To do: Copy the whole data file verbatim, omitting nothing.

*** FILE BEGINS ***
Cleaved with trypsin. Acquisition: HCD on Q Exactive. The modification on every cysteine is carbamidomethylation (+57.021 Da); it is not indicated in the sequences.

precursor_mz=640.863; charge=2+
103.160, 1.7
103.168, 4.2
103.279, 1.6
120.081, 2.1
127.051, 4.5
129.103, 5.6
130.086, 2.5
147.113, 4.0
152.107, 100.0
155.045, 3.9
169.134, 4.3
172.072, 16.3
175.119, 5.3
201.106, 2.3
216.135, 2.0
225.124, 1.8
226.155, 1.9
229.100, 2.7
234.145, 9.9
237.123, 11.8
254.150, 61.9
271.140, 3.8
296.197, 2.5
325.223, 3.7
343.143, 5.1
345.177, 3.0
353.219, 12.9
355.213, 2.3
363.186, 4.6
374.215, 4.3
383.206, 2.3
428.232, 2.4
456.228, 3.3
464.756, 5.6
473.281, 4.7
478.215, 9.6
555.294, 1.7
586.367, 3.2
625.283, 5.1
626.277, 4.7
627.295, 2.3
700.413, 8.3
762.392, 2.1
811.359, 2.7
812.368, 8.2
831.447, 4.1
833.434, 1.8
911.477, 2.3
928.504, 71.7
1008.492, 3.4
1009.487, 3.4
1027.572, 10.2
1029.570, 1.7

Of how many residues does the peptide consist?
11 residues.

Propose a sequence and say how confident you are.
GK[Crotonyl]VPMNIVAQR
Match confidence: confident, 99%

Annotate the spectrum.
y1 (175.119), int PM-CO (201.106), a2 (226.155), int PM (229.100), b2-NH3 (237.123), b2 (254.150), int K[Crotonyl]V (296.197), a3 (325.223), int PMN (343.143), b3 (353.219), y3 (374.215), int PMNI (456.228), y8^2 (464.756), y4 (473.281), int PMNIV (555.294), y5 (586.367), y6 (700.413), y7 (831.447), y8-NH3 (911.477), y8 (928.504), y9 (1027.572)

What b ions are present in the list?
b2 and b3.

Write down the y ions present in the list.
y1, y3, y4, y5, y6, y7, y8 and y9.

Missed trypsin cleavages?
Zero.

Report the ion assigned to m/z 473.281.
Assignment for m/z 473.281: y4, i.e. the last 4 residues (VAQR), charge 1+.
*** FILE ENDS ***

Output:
Cleaved with trypsin. Acquisition: HCD on Q Exactive. The modification on every cysteine is carbamidomethylation (+57.021 Da); it is not indicated in the sequences.

precursor_mz=640.863; charge=2+
103.160, 1.7
103.168, 4.2
103.279, 1.6
120.081, 2.1
127.051, 4.5
129.103, 5.6
130.086, 2.5
147.113, 4.0
152.107, 100.0
155.045, 3.9
169.134, 4.3
172.072, 16.3
175.119, 5.3
201.106, 2.3
216.135, 2.0
225.124, 1.8
226.155, 1.9
229.100, 2.7
234.145, 9.9
237.123, 11.8
254.150, 61.9
271.140, 3.8
296.197, 2.5
325.223, 3.7
343.143, 5.1
345.177, 3.0
353.219, 12.9
355.213, 2.3
363.186, 4.6
374.215, 4.3
383.206, 2.3
428.232, 2.4
456.228, 3.3
464.756, 5.6
473.281, 4.7
478.215, 9.6
555.294, 1.7
586.367, 3.2
625.283, 5.1
626.277, 4.7
627.295, 2.3
700.413, 8.3
762.392, 2.1
811.359, 2.7
812.368, 8.2
831.447, 4.1
833.434, 1.8
911.477, 2.3
928.504, 71.7
1008.492, 3.4
1009.487, 3.4
1027.572, 10.2
1029.570, 1.7

Of how many residues does the peptide consist?
11 residues.

Propose a sequence and say how confident you are.
GK[Crotonyl]VPMNIVAQR
Match confidence: confident, 99%

Annotate the spectrum.
y1 (175.119), int PM-CO (201.106), a2 (226.155), int PM (229.100), b2-NH3 (237.123), b2 (254.150), int K[Crotonyl]V (296.197), a3 (325.223), int PMN (343.143), b3 (353.219), y3 (374.215), int PMNI (456.228), y8^2 (464.756), y4 (473.281), int PMNIV (555.294), y5 (586.367), y6 (700.413), y7 (831.447), y8-NH3 (911.477), y8 (928.504), y9 (1027.572)

What b ions are present in the list?
b2 and b3.

Write down the y ions present in the list.
y1, y3, y4, y5, y6, y7, y8 and y9.

Missed trypsin cleavages?
Zero.

Report the ion assigned to m/z 473.281.
Assignment for m/z 473.281: y4, i.e. the last 4 residues (VAQR), charge 1+.